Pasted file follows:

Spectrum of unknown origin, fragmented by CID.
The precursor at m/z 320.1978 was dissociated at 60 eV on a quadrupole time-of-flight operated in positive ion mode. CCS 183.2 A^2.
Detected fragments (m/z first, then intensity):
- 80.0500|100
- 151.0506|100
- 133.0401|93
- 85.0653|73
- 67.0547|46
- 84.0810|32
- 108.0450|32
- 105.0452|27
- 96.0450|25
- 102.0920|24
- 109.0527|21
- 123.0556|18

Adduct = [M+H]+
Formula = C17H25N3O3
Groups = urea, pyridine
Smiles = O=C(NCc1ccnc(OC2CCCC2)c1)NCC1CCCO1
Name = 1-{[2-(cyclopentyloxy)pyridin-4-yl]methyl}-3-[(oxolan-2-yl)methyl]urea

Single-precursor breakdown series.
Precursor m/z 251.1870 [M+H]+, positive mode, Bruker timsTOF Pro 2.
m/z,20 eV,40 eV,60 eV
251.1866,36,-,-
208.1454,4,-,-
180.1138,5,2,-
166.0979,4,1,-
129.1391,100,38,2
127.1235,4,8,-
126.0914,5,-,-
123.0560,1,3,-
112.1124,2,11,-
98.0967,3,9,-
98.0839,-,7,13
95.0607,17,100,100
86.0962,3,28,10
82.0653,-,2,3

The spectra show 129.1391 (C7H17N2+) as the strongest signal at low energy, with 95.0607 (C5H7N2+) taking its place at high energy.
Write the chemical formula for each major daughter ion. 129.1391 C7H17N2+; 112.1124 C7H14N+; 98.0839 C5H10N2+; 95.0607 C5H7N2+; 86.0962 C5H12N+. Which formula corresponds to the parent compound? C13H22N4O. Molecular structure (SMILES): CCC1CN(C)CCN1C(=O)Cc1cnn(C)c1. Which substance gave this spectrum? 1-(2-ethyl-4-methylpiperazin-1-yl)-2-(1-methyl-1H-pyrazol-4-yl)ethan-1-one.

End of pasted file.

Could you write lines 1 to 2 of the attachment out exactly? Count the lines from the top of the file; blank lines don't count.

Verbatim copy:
Spectrum of unknown origin, fragmented by CID.
The precursor at m/z 320.1978 was dissociated at 60 eV on a quadrupole time-of-flight operated in positive ion mode. CCS 183.2 A^2.